The recent IRD’s win in the Alesco tax avoidance case is a clear indication how far the tax law has moved.  The case involved an Australian company Alesco, which acquired two New Zealand companies. The acquisition was financed through the use of optional convertible notes (OCN). OCN is a hybrid financial instrument that consists of debt and equity component.

Alesco could have financed the acquisition using either interest bearing debt or the OCN. Income tax legislation allows a deduction for interest should interest bearing debt be used. There is a special determination, issued by the Commissioner, which prescribes how the OCN is to be treated for tax purposes and prescribes a calculation methodology for notional interest deduction.

The alarming issue resulting from the decision is the fact that the IRD has invoked anti-avoidance in relation to a genuine commercial transaction just because Alesco has chosen the means of financing that IRD did not like, on the grounds that Alesco apparently did not suffer a real economic cost – i.e. because the interest deduction they claimed pursuant to the IRD’s own determination was notional. We find it really hard to understand the logic that was applied by the IRD and the Courts given the fact that the determination, written by the Commissioner, specifically prescribes the tax treatment of OCN and a methodology for quantifying a NOTIONAL interest deduction. Notional means fictitious.

Furthermore, the use of OCN as means of financing resulted in Alesco obtaining a lesser interest deduction than if an interest bearing debt was used.  The sad reality is that Alesco has in fact chosen a financing option in relation to a genuine commercial transaction that resulted in greater tax payable than if an alternative means of finance was used and yet was penalised for this.

Another alarming issue, besides understanding how anti-avoidance provisions can be applied to a commercial transaction where the highest amount of tax is paid, is the fact that the Commissioner or Courts did not allow Alesco the next best alternative. One would hope, in societies where the tax system is fair and just, that the taxpayer would have at least been allowed a reconstruction using next best alternative. This however was not case here.  Even though the counsel for the tax payer has clearly pointed out that higher amount of deduction would have been available for Alesco if interest bearing debt was used. The Courts have rejected this argument on the grounds that there was no documentary evidence that interest bearing debt was contemplated by Alesco.  The IRD and the courts therefore simply denied the notional deduction with no reconstruction.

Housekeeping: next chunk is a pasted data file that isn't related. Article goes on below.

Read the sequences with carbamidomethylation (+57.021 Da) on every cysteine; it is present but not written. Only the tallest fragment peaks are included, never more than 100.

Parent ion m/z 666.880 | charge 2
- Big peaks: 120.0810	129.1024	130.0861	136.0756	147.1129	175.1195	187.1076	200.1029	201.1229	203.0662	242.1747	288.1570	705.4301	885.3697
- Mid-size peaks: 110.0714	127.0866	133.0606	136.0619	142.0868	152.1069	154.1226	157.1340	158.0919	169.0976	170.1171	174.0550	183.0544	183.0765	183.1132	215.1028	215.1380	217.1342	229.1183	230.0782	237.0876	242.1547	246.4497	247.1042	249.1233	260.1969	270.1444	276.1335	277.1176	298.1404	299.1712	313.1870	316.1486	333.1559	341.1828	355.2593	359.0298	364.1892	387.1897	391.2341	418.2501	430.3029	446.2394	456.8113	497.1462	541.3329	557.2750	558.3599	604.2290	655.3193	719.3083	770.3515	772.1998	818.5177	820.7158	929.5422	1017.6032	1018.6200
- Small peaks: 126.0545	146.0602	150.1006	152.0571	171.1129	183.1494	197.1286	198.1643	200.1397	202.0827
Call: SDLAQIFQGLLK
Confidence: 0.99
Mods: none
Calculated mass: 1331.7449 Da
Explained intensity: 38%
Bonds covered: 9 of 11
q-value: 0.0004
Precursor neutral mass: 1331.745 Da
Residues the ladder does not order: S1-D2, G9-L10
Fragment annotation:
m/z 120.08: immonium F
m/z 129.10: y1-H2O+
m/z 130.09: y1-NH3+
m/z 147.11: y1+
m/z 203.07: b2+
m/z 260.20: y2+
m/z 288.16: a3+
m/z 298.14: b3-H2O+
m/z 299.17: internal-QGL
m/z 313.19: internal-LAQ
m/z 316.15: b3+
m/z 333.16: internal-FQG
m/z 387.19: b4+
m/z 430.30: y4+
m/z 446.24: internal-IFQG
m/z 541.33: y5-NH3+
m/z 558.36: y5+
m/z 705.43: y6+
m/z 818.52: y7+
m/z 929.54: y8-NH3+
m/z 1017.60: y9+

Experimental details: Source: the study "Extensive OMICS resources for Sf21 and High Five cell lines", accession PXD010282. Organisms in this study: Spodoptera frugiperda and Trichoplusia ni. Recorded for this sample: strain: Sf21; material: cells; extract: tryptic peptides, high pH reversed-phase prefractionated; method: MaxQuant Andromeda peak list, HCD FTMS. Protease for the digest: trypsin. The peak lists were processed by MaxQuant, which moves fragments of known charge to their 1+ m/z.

What does all this mean?

This clearly indicates that the environment is more uncertain than it ever was. The Commissioner and Courts are stretching the boundaries in applying the legislation as they deem fit depending on which way the wind blows. Furthermore, this demonstrates that the Courts and the Commissioner are more interested in paper evidence (i.e. notes, minutes from directors meetings) rather than common sense and what is actually prescribed by legislation.

There is no need to highlight that our country relies heavily on foreign investment and jobs that are created as a result of foreign investment. The government should therefore stop and look at what is happening. It should put a stop to the Commissioner’s total disregard to commercial transactions and her almost unlimited power to invoke anti-avoidance legislation as and when she chooses to do so. Anti-avoidance provisions are specific provisions and should be applied where avoidance is present. It should not be used where genuine commercial transactions exist, which are structured in a way that results in a greater tax payable than if an alternative structure was used.

This total disregard creates a great uncertainty for foreign investors and may result in them choosing alternative more favourable jurisdictions. There is obviously no need to say what this would mean to our economy and our jobs. Moreover, it will make both taxpayers and their advisers question what is legitimate tax planning in this modern world.

In summary, this case resulted in a horrible outcome and a greater uncertainty for tax payers. If you are considering any transaction of sizeable value, make sure that you have a documentary evidence of alternatives you have considered. The only alternative way to obtain a certainty, in relation to a transaction you may be considering, is to obtain a ruling from the IRD.